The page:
Kerem Alar, a 25-year-old clarinetist, is a member of the country’s Roma minority. He plays solo at weddings and other events, such as henna nights, where brides prepare for their weddings by decorating themselves with temporary tattoos.
On such occasions, he can earn around US$100 for a day’s work – good money for a member of the Roma community. The work is irregular, usually occurring only on weekends between May and September.
When he is not performing, Kerem works in a factory. For many Roma in Turkey jobs are hard to come by. Collecting recyclable materials or being a musician are two common ways of making a living.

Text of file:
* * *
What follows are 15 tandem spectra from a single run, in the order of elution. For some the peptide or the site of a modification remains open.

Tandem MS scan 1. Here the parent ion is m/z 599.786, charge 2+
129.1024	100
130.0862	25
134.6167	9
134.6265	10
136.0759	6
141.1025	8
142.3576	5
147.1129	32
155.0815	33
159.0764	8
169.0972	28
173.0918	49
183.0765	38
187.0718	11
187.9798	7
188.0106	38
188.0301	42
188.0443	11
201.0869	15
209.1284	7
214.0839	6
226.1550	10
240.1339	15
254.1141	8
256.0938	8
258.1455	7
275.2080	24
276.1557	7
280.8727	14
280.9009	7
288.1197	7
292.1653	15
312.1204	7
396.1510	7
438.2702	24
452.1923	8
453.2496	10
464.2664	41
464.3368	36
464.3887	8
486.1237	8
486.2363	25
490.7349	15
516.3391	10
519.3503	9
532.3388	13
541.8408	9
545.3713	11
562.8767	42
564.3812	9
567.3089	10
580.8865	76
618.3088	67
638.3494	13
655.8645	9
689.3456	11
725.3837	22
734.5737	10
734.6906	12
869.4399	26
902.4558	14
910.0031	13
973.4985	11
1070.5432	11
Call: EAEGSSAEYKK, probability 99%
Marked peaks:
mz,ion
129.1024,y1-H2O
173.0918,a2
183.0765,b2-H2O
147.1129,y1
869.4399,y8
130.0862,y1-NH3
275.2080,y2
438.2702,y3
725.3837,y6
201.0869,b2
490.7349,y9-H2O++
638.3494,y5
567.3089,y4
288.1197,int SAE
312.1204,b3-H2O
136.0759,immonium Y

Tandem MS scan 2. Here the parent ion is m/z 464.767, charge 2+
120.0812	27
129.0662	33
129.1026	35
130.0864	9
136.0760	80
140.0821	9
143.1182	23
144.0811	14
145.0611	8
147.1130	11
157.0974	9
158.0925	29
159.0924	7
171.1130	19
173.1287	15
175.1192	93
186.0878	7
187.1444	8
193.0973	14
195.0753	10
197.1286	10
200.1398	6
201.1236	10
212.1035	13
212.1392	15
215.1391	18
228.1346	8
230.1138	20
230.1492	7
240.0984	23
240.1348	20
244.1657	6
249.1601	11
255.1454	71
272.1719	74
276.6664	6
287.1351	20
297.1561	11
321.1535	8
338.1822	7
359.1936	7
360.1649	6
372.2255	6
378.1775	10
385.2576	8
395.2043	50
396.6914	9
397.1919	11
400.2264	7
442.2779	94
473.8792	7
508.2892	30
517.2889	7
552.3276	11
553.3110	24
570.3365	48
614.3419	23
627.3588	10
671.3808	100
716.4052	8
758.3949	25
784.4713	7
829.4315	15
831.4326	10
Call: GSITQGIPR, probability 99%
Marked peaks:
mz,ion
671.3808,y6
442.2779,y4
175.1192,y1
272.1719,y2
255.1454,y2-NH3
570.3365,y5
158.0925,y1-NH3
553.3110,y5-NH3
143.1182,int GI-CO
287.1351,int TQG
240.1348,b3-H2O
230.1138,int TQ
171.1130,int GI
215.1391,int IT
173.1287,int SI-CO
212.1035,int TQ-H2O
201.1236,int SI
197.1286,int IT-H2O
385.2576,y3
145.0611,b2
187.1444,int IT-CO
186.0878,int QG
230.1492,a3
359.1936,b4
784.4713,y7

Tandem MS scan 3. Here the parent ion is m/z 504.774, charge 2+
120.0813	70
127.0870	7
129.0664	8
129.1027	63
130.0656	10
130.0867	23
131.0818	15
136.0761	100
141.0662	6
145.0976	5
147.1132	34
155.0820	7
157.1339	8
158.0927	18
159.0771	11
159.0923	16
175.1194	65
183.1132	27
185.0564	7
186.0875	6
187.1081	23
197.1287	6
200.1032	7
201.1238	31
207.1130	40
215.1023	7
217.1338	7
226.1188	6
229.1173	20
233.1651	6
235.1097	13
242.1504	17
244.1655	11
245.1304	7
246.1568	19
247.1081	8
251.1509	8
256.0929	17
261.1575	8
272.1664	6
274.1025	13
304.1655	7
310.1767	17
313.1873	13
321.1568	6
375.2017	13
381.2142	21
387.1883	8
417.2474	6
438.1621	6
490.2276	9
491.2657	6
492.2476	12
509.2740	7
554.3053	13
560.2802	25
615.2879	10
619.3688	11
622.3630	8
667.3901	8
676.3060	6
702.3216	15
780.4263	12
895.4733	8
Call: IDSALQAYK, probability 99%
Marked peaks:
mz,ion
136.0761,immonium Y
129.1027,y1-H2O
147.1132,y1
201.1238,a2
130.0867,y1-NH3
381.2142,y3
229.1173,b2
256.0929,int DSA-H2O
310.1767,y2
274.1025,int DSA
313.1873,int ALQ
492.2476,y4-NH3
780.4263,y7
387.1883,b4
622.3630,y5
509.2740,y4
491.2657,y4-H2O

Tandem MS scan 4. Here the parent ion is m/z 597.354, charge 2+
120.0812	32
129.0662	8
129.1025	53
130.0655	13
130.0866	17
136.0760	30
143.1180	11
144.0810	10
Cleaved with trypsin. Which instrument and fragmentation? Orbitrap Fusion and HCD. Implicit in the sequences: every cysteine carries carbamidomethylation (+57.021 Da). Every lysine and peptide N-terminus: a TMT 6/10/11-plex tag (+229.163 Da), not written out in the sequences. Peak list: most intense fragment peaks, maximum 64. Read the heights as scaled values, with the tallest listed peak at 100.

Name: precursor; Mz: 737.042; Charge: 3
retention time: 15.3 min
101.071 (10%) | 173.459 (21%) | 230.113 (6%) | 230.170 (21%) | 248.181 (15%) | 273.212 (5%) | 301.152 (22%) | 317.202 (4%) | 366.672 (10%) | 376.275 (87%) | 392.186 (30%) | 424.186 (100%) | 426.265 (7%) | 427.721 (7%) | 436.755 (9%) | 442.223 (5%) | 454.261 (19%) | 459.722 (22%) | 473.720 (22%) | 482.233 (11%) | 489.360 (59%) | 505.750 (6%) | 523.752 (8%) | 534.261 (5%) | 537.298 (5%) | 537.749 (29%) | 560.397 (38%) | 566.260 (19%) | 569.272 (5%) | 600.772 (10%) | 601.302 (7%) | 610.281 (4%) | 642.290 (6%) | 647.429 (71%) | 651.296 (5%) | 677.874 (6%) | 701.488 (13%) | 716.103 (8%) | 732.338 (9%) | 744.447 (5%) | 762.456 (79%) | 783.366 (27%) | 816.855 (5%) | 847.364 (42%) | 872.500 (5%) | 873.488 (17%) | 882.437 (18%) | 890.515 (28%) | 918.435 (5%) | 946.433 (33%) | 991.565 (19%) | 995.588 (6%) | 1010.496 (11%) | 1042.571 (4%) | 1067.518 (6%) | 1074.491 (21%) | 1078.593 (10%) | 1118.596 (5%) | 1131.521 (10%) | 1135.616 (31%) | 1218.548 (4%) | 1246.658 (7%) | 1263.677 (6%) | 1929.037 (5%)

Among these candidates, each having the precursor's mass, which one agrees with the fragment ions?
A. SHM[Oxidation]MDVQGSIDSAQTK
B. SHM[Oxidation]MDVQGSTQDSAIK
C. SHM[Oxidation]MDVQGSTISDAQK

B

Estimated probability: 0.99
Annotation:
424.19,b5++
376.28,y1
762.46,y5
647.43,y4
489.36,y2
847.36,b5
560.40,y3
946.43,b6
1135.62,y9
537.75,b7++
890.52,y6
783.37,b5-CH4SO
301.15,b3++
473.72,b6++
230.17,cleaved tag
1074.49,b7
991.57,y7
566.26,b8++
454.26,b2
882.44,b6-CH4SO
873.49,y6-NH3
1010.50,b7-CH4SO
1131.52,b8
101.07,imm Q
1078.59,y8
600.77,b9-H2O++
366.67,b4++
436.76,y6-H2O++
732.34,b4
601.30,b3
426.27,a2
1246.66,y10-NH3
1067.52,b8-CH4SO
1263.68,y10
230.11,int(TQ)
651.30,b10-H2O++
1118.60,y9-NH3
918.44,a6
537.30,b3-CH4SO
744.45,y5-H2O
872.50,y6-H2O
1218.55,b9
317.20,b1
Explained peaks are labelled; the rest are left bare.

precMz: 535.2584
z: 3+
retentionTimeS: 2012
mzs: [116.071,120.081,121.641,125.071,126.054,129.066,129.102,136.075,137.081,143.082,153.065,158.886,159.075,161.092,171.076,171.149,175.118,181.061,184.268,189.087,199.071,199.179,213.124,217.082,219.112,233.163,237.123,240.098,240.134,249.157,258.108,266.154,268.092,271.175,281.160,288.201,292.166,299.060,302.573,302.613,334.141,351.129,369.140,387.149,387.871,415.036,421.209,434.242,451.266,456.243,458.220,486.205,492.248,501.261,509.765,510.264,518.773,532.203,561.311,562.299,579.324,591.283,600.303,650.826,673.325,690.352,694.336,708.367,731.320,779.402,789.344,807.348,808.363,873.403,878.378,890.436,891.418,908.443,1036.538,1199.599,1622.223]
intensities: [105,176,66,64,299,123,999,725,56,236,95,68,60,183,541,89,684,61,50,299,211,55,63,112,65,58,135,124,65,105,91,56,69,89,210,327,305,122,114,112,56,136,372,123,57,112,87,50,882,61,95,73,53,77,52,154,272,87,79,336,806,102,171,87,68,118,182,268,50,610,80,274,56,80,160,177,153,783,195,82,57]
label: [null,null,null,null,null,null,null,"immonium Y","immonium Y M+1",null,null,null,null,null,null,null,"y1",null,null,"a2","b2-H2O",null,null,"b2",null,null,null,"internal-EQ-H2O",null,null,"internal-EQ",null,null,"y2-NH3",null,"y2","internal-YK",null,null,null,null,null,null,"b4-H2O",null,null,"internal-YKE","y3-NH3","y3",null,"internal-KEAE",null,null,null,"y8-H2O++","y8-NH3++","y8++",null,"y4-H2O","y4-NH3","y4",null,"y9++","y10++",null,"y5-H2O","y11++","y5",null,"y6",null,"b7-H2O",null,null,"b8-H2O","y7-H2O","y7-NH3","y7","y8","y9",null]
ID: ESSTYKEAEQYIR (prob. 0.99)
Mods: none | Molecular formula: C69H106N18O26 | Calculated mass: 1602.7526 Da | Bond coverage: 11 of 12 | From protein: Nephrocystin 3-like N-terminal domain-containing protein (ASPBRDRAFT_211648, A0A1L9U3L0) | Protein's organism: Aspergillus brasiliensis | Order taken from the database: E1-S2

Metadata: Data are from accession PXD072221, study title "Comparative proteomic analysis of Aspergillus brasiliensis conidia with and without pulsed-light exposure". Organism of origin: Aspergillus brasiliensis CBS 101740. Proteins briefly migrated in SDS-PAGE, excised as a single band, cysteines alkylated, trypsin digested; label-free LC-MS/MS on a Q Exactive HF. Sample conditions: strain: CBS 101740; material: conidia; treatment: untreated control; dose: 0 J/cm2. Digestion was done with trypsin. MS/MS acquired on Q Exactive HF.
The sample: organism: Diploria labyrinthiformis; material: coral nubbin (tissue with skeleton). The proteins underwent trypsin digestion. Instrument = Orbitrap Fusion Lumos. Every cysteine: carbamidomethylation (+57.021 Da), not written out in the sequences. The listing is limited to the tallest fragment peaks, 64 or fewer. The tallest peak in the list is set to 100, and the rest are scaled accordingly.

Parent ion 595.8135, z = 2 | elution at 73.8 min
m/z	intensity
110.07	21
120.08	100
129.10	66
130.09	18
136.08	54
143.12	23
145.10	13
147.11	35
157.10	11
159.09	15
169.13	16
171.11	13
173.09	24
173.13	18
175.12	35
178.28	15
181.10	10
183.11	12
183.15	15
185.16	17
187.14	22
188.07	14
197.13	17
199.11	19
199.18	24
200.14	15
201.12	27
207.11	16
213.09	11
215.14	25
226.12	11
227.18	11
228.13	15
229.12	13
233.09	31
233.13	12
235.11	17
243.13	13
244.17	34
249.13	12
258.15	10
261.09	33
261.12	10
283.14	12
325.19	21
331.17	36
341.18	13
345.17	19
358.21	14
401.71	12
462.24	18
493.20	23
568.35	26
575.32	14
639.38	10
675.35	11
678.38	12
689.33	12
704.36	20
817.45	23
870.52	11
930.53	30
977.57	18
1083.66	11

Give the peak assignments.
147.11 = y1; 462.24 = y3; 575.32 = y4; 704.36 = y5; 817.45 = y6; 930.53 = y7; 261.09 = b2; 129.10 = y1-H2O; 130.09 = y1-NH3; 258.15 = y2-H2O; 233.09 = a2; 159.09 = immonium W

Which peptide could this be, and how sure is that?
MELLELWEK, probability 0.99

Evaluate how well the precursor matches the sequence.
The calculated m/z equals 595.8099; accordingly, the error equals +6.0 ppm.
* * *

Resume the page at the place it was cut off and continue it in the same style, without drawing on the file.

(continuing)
Sometimes Kerem performs by himself. At other events a small group of friends accompanies him playing tambourines, darboukas, and other types of traditional drums. His goals are to make music his main source of income and earn enough to buy a house where he can live with his wife and children.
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